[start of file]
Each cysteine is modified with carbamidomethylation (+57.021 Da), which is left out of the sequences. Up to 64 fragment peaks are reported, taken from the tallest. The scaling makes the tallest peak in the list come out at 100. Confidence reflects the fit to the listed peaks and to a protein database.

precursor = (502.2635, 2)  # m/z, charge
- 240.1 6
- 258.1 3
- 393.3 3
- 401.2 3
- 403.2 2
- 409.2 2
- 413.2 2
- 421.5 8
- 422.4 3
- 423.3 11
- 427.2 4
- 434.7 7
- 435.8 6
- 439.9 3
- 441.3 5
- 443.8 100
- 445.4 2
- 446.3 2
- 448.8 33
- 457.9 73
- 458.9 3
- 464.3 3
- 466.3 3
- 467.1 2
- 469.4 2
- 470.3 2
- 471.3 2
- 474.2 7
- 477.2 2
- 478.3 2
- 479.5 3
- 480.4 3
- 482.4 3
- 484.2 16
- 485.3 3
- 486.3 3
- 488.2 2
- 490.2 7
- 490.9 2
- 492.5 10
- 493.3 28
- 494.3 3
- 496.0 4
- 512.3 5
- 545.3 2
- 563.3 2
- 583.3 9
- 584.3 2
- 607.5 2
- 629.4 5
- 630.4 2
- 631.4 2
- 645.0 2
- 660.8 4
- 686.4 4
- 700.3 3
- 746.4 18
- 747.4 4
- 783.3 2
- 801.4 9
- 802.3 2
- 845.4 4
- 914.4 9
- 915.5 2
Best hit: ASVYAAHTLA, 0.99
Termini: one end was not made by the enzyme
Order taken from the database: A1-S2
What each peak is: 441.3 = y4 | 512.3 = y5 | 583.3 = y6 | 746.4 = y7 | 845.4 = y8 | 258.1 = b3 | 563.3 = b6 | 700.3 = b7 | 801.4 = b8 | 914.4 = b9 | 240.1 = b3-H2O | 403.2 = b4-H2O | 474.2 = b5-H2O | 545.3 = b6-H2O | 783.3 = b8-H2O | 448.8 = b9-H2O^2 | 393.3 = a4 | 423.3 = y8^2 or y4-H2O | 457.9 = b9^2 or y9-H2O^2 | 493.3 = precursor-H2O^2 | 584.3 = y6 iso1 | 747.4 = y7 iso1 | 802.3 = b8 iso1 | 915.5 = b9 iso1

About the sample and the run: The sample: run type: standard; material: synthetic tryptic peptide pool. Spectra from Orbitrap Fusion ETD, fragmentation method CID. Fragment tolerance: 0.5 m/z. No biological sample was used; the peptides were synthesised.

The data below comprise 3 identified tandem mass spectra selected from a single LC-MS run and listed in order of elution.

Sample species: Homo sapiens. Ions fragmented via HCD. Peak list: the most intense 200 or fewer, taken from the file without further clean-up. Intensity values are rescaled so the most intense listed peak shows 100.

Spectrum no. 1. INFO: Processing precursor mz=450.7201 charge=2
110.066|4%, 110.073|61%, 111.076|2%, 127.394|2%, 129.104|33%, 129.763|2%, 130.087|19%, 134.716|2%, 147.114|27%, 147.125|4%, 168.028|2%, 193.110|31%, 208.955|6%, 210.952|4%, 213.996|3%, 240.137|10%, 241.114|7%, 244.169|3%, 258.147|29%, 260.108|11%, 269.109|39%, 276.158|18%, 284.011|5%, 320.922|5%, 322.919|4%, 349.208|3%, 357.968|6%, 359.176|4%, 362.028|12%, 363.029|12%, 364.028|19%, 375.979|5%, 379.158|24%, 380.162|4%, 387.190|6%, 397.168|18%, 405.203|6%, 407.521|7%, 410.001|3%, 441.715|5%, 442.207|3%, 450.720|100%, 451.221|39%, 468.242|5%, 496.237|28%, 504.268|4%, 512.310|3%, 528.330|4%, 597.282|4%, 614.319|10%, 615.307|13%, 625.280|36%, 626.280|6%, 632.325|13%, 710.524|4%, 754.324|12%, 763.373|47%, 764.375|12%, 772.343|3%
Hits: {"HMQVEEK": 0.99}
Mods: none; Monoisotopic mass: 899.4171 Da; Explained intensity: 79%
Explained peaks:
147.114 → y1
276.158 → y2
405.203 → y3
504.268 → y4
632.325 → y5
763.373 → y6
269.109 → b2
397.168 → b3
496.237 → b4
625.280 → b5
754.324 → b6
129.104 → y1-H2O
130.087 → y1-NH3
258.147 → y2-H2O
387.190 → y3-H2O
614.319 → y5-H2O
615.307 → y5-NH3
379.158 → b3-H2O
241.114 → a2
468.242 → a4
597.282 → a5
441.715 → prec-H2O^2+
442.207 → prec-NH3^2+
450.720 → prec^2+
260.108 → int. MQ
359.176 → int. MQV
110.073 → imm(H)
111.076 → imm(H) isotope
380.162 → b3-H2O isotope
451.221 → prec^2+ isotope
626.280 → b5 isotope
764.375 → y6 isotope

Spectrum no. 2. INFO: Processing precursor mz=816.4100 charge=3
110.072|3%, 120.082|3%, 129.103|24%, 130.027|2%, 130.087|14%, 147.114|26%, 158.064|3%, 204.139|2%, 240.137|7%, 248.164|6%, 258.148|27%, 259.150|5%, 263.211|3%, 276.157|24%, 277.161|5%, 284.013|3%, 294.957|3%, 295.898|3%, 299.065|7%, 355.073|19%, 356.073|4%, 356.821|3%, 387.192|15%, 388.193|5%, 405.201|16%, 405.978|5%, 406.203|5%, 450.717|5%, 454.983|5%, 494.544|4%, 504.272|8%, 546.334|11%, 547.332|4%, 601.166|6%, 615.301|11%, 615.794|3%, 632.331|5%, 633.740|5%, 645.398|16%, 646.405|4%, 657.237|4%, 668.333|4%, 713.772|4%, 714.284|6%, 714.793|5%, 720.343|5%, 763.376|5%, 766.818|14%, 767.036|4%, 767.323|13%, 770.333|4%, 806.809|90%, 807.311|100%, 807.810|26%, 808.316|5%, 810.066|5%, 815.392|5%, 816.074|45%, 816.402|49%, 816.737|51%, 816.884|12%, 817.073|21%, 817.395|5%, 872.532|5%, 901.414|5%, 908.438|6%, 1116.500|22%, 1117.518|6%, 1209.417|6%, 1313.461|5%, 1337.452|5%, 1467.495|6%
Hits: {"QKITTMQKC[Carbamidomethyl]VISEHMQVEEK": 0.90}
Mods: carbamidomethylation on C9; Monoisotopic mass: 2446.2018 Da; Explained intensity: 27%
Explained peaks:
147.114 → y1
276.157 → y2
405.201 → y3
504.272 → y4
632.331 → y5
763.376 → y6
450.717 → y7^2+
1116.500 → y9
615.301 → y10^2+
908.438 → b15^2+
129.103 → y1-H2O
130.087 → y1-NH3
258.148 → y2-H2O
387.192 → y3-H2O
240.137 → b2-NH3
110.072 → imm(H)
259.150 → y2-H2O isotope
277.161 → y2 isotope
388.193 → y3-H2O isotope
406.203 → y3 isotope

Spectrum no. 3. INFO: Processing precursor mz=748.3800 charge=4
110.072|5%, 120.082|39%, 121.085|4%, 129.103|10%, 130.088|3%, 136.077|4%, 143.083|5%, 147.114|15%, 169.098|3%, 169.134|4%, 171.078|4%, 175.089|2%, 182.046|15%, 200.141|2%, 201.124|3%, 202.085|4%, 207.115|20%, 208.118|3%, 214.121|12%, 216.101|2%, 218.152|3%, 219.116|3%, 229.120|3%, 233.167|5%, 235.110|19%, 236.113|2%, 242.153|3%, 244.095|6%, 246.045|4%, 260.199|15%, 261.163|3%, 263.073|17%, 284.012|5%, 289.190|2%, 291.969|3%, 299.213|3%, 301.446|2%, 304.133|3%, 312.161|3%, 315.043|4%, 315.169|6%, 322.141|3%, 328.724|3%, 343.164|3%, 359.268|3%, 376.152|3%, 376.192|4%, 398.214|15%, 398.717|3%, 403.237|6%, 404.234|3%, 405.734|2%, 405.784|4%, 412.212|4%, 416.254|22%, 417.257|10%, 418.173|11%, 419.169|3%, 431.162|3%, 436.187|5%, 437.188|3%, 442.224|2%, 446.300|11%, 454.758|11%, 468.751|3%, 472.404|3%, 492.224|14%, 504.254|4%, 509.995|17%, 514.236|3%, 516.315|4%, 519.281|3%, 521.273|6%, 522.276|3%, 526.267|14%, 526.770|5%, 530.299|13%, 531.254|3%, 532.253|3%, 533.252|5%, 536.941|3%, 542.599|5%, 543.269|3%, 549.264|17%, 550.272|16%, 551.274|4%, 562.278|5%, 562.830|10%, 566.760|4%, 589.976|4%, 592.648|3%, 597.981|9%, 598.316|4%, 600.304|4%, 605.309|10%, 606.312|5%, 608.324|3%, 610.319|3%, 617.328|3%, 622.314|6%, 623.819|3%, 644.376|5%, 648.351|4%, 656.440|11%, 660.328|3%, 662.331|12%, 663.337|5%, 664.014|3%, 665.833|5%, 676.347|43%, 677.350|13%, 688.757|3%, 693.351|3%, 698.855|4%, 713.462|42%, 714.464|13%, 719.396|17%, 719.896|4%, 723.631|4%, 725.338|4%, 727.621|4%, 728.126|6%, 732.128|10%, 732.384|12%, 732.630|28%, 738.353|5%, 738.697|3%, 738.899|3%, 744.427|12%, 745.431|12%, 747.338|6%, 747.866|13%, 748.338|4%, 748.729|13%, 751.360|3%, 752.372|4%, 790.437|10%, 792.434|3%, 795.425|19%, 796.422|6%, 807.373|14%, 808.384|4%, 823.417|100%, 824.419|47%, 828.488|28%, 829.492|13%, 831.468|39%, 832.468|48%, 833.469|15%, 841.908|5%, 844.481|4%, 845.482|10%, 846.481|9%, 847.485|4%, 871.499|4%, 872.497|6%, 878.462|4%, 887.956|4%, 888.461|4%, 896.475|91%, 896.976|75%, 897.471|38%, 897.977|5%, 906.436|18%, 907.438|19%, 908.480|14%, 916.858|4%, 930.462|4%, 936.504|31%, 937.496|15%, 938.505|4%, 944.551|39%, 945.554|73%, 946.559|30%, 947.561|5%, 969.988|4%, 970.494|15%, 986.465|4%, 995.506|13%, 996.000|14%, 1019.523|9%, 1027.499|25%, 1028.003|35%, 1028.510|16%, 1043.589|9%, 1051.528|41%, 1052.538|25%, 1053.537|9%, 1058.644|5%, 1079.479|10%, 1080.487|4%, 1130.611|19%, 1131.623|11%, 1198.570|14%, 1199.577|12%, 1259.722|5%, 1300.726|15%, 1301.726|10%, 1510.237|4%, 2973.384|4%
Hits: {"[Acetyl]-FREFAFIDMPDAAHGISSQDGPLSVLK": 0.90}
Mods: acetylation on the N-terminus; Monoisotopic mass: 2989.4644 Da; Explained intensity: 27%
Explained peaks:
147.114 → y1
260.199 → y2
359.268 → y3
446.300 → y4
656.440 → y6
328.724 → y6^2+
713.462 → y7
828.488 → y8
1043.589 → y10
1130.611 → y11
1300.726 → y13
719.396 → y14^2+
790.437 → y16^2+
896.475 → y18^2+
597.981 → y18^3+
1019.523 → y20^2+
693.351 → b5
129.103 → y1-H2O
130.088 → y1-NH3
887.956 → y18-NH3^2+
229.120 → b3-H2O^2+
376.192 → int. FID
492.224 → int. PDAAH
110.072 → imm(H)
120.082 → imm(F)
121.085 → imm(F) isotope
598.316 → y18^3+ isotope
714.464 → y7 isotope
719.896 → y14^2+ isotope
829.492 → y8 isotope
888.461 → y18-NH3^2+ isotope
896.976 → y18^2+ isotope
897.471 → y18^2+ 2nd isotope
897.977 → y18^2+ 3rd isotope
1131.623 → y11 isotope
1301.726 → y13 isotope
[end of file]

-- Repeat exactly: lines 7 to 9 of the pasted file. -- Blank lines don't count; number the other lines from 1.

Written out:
- 403.2 2
- 409.2 2
- 413.2 2